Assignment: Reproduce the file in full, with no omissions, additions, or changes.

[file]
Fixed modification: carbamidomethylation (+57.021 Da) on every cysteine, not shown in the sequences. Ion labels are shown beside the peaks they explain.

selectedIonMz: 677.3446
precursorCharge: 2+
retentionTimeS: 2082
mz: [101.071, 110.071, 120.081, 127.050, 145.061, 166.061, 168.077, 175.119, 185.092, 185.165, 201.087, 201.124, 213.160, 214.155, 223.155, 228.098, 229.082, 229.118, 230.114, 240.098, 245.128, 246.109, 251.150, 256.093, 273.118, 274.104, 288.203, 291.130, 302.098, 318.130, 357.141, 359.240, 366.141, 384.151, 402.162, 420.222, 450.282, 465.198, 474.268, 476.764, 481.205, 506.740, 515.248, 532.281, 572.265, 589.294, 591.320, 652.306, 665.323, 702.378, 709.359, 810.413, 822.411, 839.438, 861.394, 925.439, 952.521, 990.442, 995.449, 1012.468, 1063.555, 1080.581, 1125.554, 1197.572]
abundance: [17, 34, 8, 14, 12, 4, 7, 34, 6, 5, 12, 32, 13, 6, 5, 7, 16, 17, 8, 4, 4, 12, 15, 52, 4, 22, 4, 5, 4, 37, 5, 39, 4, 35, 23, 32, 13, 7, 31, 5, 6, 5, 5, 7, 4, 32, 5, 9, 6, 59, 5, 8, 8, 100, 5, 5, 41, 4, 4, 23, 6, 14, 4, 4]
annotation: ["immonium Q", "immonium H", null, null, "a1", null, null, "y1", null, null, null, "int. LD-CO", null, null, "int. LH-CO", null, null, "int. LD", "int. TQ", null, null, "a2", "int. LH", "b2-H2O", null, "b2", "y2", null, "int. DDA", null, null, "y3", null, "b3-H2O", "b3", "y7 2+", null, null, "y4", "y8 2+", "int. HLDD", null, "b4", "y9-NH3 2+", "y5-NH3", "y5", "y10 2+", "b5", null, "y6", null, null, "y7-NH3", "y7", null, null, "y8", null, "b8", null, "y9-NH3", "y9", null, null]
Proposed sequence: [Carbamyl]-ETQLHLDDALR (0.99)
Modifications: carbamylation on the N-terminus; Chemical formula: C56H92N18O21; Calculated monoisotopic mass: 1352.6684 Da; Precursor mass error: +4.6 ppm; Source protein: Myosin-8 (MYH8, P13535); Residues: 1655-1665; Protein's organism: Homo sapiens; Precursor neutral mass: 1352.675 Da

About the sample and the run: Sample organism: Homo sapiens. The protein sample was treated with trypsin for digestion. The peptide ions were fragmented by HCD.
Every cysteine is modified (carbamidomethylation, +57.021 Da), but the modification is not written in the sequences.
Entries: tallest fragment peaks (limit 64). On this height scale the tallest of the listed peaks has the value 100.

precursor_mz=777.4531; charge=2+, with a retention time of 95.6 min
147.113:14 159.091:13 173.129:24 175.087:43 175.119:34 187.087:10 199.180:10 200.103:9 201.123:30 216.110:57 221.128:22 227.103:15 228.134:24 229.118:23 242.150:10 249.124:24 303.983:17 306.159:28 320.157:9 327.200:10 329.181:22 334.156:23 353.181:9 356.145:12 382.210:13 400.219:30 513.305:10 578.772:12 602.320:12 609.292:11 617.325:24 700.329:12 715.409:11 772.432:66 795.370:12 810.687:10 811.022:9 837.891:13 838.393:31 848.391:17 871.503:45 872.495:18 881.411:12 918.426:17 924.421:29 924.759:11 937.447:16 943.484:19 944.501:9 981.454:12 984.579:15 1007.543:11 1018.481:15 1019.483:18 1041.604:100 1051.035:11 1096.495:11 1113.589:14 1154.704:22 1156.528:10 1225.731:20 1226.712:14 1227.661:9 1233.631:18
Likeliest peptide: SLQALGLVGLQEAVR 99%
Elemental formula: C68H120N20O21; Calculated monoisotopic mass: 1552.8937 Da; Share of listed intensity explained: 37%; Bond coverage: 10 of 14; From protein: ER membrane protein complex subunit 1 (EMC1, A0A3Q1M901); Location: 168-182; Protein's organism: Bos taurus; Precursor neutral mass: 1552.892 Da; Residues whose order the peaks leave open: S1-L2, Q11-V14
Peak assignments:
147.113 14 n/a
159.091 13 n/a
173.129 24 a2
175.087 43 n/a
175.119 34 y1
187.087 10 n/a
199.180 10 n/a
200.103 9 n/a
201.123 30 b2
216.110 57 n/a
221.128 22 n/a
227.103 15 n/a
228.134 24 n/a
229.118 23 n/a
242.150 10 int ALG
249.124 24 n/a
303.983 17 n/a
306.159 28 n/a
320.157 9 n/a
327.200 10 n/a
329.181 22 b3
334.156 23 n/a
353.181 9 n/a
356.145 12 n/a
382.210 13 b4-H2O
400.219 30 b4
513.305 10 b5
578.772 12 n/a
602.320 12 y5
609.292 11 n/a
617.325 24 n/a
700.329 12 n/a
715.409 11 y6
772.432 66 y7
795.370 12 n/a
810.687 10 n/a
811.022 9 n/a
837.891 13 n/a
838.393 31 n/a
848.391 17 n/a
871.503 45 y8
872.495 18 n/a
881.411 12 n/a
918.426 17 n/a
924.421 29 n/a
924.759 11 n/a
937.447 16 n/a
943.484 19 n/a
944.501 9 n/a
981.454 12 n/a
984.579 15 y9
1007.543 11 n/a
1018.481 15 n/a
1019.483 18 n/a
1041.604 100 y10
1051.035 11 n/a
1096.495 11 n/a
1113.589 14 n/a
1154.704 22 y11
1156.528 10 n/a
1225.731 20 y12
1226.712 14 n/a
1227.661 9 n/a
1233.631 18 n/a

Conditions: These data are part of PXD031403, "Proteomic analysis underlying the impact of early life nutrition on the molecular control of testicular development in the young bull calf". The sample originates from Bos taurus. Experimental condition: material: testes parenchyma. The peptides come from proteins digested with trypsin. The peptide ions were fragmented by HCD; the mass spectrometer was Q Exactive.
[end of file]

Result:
Fixed modification: carbamidomethylation (+57.021 Da) on every cysteine, not shown in the sequences. Ion labels are shown beside the peaks they explain.

selectedIonMz: 677.3446
precursorCharge: 2+
retentionTimeS: 2082
mz: [101.071, 110.071, 120.081, 127.050, 145.061, 166.061, 168.077, 175.119, 185.092, 185.165, 201.087, 201.124, 213.160, 214.155, 223.155, 228.098, 229.082, 229.118, 230.114, 240.098, 245.128, 246.109, 251.150, 256.093, 273.118, 274.104, 288.203, 291.130, 302.098, 318.130, 357.141, 359.240, 366.141, 384.151, 402.162, 420.222, 450.282, 465.198, 474.268, 476.764, 481.205, 506.740, 515.248, 532.281, 572.265, 589.294, 591.320, 652.306, 665.323, 702.378, 709.359, 810.413, 822.411, 839.438, 861.394, 925.439, 952.521, 990.442, 995.449, 1012.468, 1063.555, 1080.581, 1125.554, 1197.572]
abundance: [17, 34, 8, 14, 12, 4, 7, 34, 6, 5, 12, 32, 13, 6, 5, 7, 16, 17, 8, 4, 4, 12, 15, 52, 4, 22, 4, 5, 4, 37, 5, 39, 4, 35, 23, 32, 13, 7, 31, 5, 6, 5, 5, 7, 4, 32, 5, 9, 6, 59, 5, 8, 8, 100, 5, 5, 41, 4, 4, 23, 6, 14, 4, 4]
annotation: ["immonium Q", "immonium H", null, null, "a1", null, null, "y1", null, null, null, "int. LD-CO", null, null, "int. LH-CO", null, null, "int. LD", "int. TQ", null, null, "a2", "int. LH", "b2-H2O", null, "b2", "y2", null, "int. DDA", null, null, "y3", null, "b3-H2O", "b3", "y7 2+", null, null, "y4", "y8 2+", "int. HLDD", null, "b4", "y9-NH3 2+", "y5-NH3", "y5", "y10 2+", "b5", null, "y6", null, null, "y7-NH3", "y7", null, null, "y8", null, "b8", null, "y9-NH3", "y9", null, null]
Proposed sequence: [Carbamyl]-ETQLHLDDALR (0.99)
Modifications: carbamylation on the N-terminus; Chemical formula: C56H92N18O21; Calculated monoisotopic mass: 1352.6684 Da; Precursor mass error: +4.6 ppm; Source protein: Myosin-8 (MYH8, P13535); Residues: 1655-1665; Protein's organism: Homo sapiens; Precursor neutral mass: 1352.675 Da

About the sample and the run: Sample organism: Homo sapiens. The protein sample was treated with trypsin for digestion. The peptide ions were fragmented by HCD.
Every cysteine is modified (carbamidomethylation, +57.021 Da), but the modification is not written in the sequences.
Entries: tallest fragment peaks (limit 64). On this height scale the tallest of the listed peaks has the value 100.

precursor_mz=777.4531; charge=2+, with a retention time of 95.6 min
147.113:14 159.091:13 173.129:24 175.087:43 175.119:34 187.087:10 199.180:10 200.103:9 201.123:30 216.110:57 221.128:22 227.103:15 228.134:24 229.118:23 242.150:10 249.124:24 303.983:17 306.159:28 320.157:9 327.200:10 329.181:22 334.156:23 353.181:9 356.145:12 382.210:13 400.219:30 513.305:10 578.772:12 602.320:12 609.292:11 617.325:24 700.329:12 715.409:11 772.432:66 795.370:12 810.687:10 811.022:9 837.891:13 838.393:31 848.391:17 871.503:45 872.495:18 881.411:12 918.426:17 924.421:29 924.759:11 937.447:16 943.484:19 944.501:9 981.454:12 984.579:15 1007.543:11 1018.481:15 1019.483:18 1041.604:100 1051.035:11 1096.495:11 1113.589:14 1154.704:22 1156.528:10 1225.731:20 1226.712:14 1227.661:9 1233.631:18
Likeliest peptide: SLQALGLVGLQEAVR 99%
Elemental formula: C68H120N20O21; Calculated monoisotopic mass: 1552.8937 Da; Share of listed intensity explained: 37%; Bond coverage: 10 of 14; From protein: ER membrane protein complex subunit 1 (EMC1, A0A3Q1M901); Location: 168-182; Protein's organism: Bos taurus; Precursor neutral mass: 1552.892 Da; Residues whose order the peaks leave open: S1-L2, Q11-V14
Peak assignments:
147.113 14 n/a
159.091 13 n/a
173.129 24 a2
175.087 43 n/a
175.119 34 y1
187.087 10 n/a
199.180 10 n/a
200.103 9 n/a
201.123 30 b2
216.110 57 n/a
221.128 22 n/a
227.103 15 n/a
228.134 24 n/a
229.118 23 n/a
242.150 10 int ALG
249.124 24 n/a
303.983 17 n/a
306.159 28 n/a
320.157 9 n/a
327.200 10 n/a
329.181 22 b3
334.156 23 n/a
353.181 9 n/a
356.145 12 n/a
382.210 13 b4-H2O
400.219 30 b4
513.305 10 b5
578.772 12 n/a
602.320 12 y5
609.292 11 n/a
617.325 24 n/a
700.329 12 n/a
715.409 11 y6
772.432 66 y7
795.370 12 n/a
810.687 10 n/a
811.022 9 n/a
837.891 13 n/a
838.393 31 n/a
848.391 17 n/a
871.503 45 y8
872.495 18 n/a
881.411 12 n/a
918.426 17 n/a
924.421 29 n/a
924.759 11 n/a
937.447 16 n/a
943.484 19 n/a
944.501 9 n/a
981.454 12 n/a
984.579 15 y9
1007.543 11 n/a
1018.481 15 n/a
1019.483 18 n/a
1041.604 100 y10
1051.035 11 n/a
1096.495 11 n/a
1113.589 14 n/a
1154.704 22 y11
1156.528 10 n/a
1225.731 20 y12
1226.712 14 n/a
1227.661 9 n/a
1233.631 18 n/a

Conditions: These data are part of PXD031403, "Proteomic analysis underlying the impact of early life nutrition on the molecular control of testicular development in the young bull calf". The sample originates from Bos taurus. Experimental condition: material: testes parenchyma. The peptides come from proteins digested with trypsin. The peptide ions were fragmented by HCD; the mass spectrometer was Q Exactive.